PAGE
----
Photo: John Hatt/EyeUbiquitous

Fishing with cormorants in China

This article was first published in Harpers and Queen in May 1990

A cormorant fisherman in China earns more than five times as much as a university professor. The professor’s pay is £7 a week, whereas just one of a fisherman’s birds can produce an income of four times this amount. The practice of fishing with cormorants has continued for more than a millennium, and is still a thriving occupation in widespread areas of China.

To satisfy my curiosity about this extraordinary collaboration, I flew from Hong Kong to the River Li area, arriving at Guilin, a provincial city about a thousand miles south of Peking. This was a fortnight before the massacre in Tiananmen Square, and I was immediately struck by how much the country must have changed since the Cultural Revolution.   In the bicycle-packed streets not a single person was wearing a Mao suit. Even as late as ten in the evening most shops stayed open, and neon-lit restaurants tempted Chinese and foreign tourists with caged displays of snakes, turtles and disconsolate pigeons.

From Guilin I set off with a translator for the small town of Yangshuo, 35 miles down the river, where we were able to arrange our first trip from a nearby fishing village.  The next morning we embarked on two rafts made of stout bamboo, one for the 60-year-old fisherman with his five cormorants,  and one for me with my camera. On reaching the fishing ground, the fisherman tied a length of rice-string around the neck of each cormorant to prevent the bird from swallowing its catch.

The fisherman picked up the birds by the neck – they are always carried in this way – and plopped them into the river. At first they swam aimlessly round the raft, like dejected ducks on a pond. Two of them decided to re-board and had to be dislodged with a nudge from the punting pole. In order to encourage them to dive, the fisherman jumped up and down on the raft, uttering a series of high-pitched gurgles, while splashing the water with his pole. One by one the birds began to dive. Every so often they surfaced with a wriggling fish, which they juggled head-first down into their long distendable necks. The fisherman approached, and if the bird was reluctant to be caught, he used a hook at the end of his pole to snare a knotted string attached to each bird’s leg. The cormorants’ necks were then manipulated until the fish emerged, and the birds were plopped back into the river.

The fishing sessions usually last about six hours. The birds are then fed with the smaller fish; or their collars are taken off and they are allowed to fish for themselves.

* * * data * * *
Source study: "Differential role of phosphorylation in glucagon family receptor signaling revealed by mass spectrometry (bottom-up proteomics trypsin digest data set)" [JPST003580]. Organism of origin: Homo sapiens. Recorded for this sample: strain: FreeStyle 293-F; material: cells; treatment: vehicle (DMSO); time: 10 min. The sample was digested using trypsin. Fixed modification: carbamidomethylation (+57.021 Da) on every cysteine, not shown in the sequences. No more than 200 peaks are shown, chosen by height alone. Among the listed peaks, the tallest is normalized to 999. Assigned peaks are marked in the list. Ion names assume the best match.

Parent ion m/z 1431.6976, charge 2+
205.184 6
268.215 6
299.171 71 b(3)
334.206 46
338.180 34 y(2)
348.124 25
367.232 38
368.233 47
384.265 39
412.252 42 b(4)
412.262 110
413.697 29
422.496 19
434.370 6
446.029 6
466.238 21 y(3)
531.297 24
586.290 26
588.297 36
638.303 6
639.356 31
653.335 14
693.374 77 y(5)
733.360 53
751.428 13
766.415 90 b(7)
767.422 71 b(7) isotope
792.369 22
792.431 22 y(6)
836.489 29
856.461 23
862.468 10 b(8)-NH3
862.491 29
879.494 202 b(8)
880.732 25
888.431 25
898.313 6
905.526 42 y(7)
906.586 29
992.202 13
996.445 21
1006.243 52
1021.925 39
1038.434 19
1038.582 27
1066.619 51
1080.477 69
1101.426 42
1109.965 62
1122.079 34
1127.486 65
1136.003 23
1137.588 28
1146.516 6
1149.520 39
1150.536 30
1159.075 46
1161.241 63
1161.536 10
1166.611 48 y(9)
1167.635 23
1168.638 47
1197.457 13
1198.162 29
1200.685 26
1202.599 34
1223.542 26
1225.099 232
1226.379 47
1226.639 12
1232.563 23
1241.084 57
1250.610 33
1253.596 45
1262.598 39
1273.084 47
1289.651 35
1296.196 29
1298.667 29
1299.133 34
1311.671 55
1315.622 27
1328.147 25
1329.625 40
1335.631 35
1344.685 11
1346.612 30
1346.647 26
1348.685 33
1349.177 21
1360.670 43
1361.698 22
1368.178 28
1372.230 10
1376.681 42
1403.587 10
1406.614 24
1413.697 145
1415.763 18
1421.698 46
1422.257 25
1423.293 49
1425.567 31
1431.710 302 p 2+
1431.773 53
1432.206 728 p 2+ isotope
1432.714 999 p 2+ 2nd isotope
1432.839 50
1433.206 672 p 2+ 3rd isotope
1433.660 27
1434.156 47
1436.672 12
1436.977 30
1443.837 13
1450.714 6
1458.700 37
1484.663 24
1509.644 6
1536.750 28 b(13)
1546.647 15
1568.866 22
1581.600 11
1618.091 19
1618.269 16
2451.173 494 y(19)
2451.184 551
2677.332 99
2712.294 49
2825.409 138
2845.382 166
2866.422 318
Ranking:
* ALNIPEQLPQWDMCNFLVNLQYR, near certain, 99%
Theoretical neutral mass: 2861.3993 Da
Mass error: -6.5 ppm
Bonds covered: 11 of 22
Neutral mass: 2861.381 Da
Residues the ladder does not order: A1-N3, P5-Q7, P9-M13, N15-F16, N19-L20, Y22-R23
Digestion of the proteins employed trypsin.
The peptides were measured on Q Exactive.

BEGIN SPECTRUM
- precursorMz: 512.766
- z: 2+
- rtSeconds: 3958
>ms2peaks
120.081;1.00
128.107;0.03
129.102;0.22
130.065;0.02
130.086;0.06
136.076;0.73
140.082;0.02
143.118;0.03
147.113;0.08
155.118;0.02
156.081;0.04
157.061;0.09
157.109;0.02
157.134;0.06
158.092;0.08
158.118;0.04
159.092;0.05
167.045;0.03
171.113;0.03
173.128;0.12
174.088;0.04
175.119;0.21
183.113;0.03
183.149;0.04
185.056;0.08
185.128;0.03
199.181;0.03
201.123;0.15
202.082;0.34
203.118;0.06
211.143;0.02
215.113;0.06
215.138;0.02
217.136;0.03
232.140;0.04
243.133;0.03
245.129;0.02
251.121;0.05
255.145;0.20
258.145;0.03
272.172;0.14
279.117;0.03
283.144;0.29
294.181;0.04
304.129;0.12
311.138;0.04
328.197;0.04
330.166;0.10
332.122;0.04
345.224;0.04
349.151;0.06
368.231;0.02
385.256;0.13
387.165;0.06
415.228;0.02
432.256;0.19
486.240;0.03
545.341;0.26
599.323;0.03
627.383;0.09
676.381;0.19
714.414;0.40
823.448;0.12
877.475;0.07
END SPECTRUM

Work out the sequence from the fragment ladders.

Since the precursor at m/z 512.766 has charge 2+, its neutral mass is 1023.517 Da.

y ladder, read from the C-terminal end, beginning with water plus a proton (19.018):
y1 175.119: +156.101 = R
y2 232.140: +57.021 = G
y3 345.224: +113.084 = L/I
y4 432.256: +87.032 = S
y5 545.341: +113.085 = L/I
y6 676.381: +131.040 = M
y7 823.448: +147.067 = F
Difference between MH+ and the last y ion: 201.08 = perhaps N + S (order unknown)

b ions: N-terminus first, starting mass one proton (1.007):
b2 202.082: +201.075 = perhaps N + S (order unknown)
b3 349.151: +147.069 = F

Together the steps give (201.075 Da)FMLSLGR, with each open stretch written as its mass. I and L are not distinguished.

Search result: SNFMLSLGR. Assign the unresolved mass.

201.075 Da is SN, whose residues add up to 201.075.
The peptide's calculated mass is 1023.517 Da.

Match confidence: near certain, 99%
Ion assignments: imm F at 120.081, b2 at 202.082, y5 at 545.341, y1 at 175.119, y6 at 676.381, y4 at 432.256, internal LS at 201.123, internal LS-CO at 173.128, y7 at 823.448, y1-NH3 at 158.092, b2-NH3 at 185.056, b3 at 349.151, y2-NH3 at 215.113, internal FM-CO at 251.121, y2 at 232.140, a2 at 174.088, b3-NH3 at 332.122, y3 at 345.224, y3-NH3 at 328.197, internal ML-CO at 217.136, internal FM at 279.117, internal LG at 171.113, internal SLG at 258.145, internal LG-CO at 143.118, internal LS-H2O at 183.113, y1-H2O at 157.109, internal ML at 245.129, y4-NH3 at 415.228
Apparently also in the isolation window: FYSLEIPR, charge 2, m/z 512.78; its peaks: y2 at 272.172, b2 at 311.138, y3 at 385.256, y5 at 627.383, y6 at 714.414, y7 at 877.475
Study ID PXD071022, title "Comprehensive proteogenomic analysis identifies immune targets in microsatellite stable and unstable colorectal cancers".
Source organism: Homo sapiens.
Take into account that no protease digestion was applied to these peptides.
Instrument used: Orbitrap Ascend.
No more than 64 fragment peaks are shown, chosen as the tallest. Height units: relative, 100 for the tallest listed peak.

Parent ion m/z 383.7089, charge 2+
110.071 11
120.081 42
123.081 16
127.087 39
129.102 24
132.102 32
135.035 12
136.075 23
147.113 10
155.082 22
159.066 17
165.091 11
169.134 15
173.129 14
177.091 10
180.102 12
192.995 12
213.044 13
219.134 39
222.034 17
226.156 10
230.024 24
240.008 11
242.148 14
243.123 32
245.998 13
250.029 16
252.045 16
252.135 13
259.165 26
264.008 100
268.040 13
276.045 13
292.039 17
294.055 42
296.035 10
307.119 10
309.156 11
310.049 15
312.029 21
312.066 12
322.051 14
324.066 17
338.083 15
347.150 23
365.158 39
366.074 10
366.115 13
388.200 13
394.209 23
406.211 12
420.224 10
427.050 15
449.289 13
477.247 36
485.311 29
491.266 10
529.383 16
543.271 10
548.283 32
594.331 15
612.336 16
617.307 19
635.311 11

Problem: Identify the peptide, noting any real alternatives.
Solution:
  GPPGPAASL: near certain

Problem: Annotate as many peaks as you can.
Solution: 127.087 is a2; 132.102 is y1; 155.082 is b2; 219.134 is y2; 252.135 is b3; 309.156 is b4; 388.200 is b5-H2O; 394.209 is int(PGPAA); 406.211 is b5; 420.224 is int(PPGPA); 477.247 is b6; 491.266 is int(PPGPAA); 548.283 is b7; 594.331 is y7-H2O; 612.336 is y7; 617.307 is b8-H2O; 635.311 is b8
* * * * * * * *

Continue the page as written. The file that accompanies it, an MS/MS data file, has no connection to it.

After one of our outings,  we returned to the fisherman’s house where I questioned him about his work. He told me that the young birds are first brought down to the rafts at the age of four months. They are not immediately allowed to swim free, but are kept on a long line, while they learn from their elders. After only a month of training, they are set free to catch fish along with the other birds. There is no such thing as a useless cormorant: unlike, say, a gun-shy retriever, they can all be set to work.

I asked the fisherman whether he bred his own birds. His answer was typical of the financial acumen of the Chinese and the efficiency of their trade. The local fishermen usually get their young cormorants from the province of Shandong, 800 miles away.  There the fish are especially cheap – seven pence a pound – so it is more efficient to transport birds over this huge distance, rather than feed them on local fish, which are ten times more expensive.

The most efficient working period of a cormorant’s life is between the ages of five and ten. Its life span is approximately twenty years; but somewhere around the fifteenth year, its eyesight starts fading and it ceases to be useful for fishing. Although the Chinese have a reputation for being unsentimental, they won’t slit the throat of such a long-serving servant.  Instead they give the ailing cormorant a massive feast of beef, pork, and liquor, until it dies of excess. Even then the corpse isn’t chucked into the river, but is carefully buried. Before the 1949 revolution the birds were sometimes buried with full ceremony in a wooden coffin.

When the fisherman first told me this story, I thought it was the usual alluring nonsense that gets fed to credulous foreigners. But having talked to more than twenty fishermen in four separate communities, I heard the same story time and again.

The fishermen had little motive for teasing, impressing or misleading me. Although polite and amiable, they were entirely unimpressed that a foreigner had travelled seven thousand miles to question them about their livelihood. Nor was a single question ever asked about life in Britain.  They always presumed that they would be paid for my lengthy questioning; and before any fishing expedition, we always agreed on payment in advance.